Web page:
Shyam Benegal’s making of Bose

Netaji Subhas Chandra Bose: The Forgotten Hero is a valiant attempt to capture the freedom fighter’s life and charisma on screen. Deepa Gahlot catches up with the veteran director.

The biographical picture is not a popular genre in Hindi cinema, while three of this year’s Oscar-nominated films were based on the lives of real heroes. In recent times, there have been films on Vallabhbhai Patel (Sardar by Ketan Mehta), Ambedkar (by Jabbar Patel), Gandhi (Making of the Mahatma by Shyam Benegal) and three Bhagat Singh films officially released. But considering that there are thousands of people whose lives could be filmed, the genre has never really taken off.

He is probably the only director who has returned to the genre more than once (Bhumika was about actress Hansa Wadkar, Antarnaad was on social reformer Pandurang Shastri Athavale). His latest epic Netaji Subhas Chandra Bose: The Forgotten Hero (produced by Sahara) is a complete 222-minute film attempting to encompass a few years in the life of Netaji. Not an easy task, considering the adventure-packed life Netaji led, and the emotional attachment of his followers (particularly in West Bengal) towards him. Like the controversy Benagal already had to face when he cast the Maharashtrian Sachin Khedekar as Netaji. And then there is the eternal enigma over his death, which Benegal wisely circumvented by simply reproducing the news broadcast of the plane crash.


"In India there are no trained people to deal with period films. You have to look into everything yourself. That is the most exhausting part of making a period film. In the West you could just buy the support, here you spend a lot of time putting things together."

Bose is one of the pillars of the Freedom Movement, but hardly anybody would remember that he was the one who came up with the slogan Jai Hind. He chose Rabindranath Tagore’s Jana Gana Mana as his preferred national anthem for the free India he was fighting for, and wanted Hindustani to be the national language.

So even while paying ritual obeisance to the national hero, people have forgotten all about his real contribution, hence the ‘Forgotten Hero’ in the title seems apt. "Nobody remembers what he did, except that he was a great big hero," says Benegal. "That he challenged Gandhi… about his transnational activities, nobody knows anything. People don’t even know that he was married."

Benegal’s film begins with the differences Bose had with Gandhi over the non-violent approach to the freedom struggle and the compromises with the British. It is structured in three parts, named Itmad, Ittefaq and Qurbani after the motto of the Indian National Army. In the first, Bose escapes house arrest and tries to enter Russia through Afghanistan, the second shows his days in Germany (including a meeting with Hitler, and marriage to Emilie Schenkl), the formation of the Azad Hind Fauj made up of Indian prisoners of war in Germany and his journey to Japan in a submarine; the last shows his leadership of the Indian National Army, the battles and that fateful plane trip out of Saigon.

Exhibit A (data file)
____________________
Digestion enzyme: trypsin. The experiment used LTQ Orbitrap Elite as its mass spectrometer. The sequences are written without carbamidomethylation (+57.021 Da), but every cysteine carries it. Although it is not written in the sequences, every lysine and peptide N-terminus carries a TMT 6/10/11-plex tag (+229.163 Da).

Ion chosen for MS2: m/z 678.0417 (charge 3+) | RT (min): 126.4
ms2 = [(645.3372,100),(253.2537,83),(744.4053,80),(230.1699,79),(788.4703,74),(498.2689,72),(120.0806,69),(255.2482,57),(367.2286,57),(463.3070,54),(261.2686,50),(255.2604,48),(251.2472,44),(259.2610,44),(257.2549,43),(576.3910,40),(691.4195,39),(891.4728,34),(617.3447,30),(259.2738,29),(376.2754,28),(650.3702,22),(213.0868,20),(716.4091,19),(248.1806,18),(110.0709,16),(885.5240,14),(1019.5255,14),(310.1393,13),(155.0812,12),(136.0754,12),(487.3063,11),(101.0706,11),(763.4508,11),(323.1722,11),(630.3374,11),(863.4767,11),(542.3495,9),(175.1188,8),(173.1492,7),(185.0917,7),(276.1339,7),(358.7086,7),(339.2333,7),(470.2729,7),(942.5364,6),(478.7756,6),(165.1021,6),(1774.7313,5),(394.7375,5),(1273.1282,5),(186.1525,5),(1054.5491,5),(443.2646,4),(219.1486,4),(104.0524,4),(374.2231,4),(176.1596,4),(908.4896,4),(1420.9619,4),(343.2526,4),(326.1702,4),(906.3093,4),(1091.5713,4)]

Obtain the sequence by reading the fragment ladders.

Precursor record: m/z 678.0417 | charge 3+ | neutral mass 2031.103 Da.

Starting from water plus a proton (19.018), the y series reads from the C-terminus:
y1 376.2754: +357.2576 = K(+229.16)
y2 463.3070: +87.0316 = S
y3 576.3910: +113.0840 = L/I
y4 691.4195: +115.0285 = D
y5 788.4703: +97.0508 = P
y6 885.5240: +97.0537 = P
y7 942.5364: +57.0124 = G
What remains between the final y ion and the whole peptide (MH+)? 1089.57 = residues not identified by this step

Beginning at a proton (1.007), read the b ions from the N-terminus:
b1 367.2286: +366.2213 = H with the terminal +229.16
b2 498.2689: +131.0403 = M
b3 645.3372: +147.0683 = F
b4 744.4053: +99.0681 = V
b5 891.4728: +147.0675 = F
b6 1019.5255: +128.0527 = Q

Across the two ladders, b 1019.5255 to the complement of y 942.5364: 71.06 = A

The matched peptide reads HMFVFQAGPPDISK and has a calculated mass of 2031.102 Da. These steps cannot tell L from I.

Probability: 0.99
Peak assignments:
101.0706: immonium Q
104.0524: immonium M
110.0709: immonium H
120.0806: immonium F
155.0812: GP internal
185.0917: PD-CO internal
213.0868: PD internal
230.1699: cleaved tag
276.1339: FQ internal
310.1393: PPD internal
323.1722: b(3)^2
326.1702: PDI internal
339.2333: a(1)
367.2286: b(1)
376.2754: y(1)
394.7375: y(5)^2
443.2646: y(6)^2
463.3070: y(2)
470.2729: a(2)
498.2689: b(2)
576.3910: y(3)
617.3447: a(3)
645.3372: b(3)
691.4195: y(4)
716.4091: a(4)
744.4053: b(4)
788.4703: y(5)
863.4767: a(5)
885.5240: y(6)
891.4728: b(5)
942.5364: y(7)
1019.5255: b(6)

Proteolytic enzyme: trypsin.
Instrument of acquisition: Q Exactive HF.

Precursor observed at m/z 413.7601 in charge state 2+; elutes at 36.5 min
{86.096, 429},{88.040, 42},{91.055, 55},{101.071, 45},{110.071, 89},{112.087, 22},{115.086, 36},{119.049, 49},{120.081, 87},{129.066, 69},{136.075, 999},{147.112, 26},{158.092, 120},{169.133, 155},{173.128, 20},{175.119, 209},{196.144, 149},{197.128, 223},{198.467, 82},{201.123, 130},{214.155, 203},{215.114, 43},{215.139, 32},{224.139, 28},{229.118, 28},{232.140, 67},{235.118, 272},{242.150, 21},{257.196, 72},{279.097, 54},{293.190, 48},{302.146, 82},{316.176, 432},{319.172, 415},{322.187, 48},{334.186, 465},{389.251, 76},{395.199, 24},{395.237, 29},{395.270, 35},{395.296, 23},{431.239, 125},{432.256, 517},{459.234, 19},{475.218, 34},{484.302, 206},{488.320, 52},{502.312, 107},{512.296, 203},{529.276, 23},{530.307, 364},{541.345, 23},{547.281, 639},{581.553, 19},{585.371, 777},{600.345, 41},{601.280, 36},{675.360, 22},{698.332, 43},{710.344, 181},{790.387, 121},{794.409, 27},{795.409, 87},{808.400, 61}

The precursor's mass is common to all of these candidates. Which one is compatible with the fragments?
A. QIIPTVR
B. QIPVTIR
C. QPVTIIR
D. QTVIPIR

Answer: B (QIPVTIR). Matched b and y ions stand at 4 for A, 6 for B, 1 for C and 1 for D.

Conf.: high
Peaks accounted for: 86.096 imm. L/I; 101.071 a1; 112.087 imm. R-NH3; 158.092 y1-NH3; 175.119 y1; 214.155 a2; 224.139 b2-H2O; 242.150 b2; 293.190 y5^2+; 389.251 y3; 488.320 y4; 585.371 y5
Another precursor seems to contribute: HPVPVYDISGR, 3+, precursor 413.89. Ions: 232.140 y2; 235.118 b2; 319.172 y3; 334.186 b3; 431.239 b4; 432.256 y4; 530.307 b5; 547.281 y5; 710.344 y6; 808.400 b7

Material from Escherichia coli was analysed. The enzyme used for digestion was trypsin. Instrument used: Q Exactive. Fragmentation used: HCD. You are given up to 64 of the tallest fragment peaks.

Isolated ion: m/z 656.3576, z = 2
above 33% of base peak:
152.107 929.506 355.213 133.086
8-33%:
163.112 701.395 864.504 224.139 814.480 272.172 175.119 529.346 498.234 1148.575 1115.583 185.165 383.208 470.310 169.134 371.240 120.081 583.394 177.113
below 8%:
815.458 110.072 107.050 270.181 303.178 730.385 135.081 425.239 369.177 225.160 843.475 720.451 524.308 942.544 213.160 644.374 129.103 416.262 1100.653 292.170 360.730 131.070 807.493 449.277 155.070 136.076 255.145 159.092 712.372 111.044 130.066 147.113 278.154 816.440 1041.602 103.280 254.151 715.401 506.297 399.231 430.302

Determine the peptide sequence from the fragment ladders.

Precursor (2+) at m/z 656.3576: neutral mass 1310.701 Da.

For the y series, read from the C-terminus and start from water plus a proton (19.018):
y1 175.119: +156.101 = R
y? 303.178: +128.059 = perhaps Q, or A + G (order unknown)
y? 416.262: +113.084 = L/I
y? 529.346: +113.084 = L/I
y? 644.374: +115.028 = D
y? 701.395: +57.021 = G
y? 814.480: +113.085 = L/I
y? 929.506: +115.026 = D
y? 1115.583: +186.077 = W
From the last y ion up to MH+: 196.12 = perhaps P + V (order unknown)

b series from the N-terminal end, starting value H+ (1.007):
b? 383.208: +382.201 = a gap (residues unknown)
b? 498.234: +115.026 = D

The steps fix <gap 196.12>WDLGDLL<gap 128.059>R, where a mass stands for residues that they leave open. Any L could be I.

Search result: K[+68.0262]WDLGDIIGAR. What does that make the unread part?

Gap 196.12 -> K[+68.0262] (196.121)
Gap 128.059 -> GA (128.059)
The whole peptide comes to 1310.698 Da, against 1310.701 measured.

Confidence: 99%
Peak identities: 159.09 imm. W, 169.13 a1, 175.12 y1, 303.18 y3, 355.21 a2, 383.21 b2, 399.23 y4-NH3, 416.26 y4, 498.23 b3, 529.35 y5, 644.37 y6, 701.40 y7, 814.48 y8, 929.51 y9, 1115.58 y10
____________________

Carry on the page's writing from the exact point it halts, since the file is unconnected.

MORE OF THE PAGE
In all the three parts writers Shama Zaidi and Atul Tiwari have packed a wealth of excitement, adventure and information. Art director Samir Chanda, costume designer Pia Benegal and make-up man expert Vikram Gaikwad then worked to give the places and characters a look of authenticity and worked out the minutest details. Cinematographer Rajan Kothari had the tough job of shooting the film with such a vast canvas.

"It was difficult in terms of logistics," says Benegal, "Such a production in India has no infrastructural support. There are no trained people to deal with period films, and you have to look into everything yourself and that is the most exhausting part of making a period film. In the West, you could just buy the support, here you spend a lot of time putting things together."

So what inspired Benegal to make a film on Bose? "That he (Bose) was chasing an impossible dream," he replies. "If you look at it logically, he hadn’t a hope in succeeding at what he set out to do, but look at the incredible journey he undertook, he actually got together a fighting force, fought the British and even succeeded in winning some territory. He came so close to actually succeeding—would India have got Independence when it did were it not for the INA? In spite of the eventual destruction around him, his spirit never failed him."

Also, making a film on the Indian National Army had been an ambition, an uncle, Ramesh Benegal, had been with Netaji’s army. "As a child, he had been left behind in Rangoon in the mad scramble to leave Burma. When Netaji came there, he volunteered to join the INA. Netaji selected him and 34 other young Indian boys and sent them to the Imperial Military Academy in Tokyo to train to be fighter pilots. All that came to naught when the War ended. He was a POW, and eventually released after the 1946 INA trials.

"My older brother and I were sent to Bombay to fetch him. To me he was an incredible hero figure. He was perhaps the only INA person taken for defence services in India. He joined the Air Force became fighter pilot, and won two Maha Vir Chakras and retired as a highly decorated officer.